What advances information sharing for sustainability performance management? Empirical evidence from U.S. local governments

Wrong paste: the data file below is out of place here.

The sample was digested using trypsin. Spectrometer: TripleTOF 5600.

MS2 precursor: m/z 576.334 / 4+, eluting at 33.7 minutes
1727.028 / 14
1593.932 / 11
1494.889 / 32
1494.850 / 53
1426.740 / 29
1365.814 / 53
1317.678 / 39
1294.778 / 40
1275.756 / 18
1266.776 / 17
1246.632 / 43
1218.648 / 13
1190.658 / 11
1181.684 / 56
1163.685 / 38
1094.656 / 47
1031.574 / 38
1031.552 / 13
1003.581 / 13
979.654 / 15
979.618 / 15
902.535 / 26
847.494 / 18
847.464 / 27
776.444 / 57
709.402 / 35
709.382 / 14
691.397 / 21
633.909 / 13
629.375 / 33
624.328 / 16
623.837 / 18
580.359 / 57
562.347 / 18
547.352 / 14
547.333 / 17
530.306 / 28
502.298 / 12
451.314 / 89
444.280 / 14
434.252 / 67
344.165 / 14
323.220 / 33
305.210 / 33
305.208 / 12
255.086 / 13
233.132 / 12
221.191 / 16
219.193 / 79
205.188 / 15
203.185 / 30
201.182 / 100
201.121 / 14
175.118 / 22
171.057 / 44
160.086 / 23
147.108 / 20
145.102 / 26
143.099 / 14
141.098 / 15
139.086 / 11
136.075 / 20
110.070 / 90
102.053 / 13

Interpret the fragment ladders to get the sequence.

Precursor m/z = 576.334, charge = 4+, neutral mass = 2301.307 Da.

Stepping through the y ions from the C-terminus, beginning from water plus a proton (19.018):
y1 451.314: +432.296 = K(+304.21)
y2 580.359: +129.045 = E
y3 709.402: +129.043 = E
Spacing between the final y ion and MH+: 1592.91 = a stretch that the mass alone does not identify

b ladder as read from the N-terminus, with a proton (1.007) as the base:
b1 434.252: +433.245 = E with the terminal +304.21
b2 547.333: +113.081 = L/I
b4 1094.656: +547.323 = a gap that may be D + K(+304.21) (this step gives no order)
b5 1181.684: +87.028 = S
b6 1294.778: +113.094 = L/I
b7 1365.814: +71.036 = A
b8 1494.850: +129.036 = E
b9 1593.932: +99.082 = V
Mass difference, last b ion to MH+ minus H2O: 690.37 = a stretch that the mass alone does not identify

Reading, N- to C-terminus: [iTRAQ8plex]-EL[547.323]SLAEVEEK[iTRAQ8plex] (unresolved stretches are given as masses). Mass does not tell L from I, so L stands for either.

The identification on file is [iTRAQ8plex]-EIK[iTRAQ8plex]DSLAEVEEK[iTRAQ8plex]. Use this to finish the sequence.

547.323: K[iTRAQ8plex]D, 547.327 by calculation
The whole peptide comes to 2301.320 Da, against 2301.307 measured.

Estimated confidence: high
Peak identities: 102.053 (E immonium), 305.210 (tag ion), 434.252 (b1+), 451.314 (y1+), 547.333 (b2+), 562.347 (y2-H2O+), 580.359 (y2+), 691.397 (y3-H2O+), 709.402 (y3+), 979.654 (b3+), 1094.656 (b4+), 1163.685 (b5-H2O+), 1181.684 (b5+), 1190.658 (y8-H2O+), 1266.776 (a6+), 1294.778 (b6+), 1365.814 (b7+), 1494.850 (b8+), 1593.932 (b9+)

The broad nature of sustainability goals encompassing environmental, social, and economic well-being necessitates multiple departments' collaboration on integrating key informational resources. However, research finds that, in most cases, information sharing is still an exception rather than a norm and points to the importance of institutional force in shaping and advancing the practice. This research investigates the extent to which city departments are making efforts to integrate their knowledge and information in managing sustainability performance and what institutional conditions may advance such efforts. An analysis of 443 U.S. cities and towns from a recent survey on local sustainability performance management informs us that specific institutional mechanisms matter. Especially those directly tied to information-sharing, such as incentives for sharing, a quality information system, and a flexible structure permitting work autonomy, are significantly linked to an increased level of information sharing, while performance rewards are unlikely to be helpful in that regard. Culture is found not particularly significant. Culture as a multidimensional concept and the subsequent challenges in deconstructing and operationalizing its dimensions are discussed.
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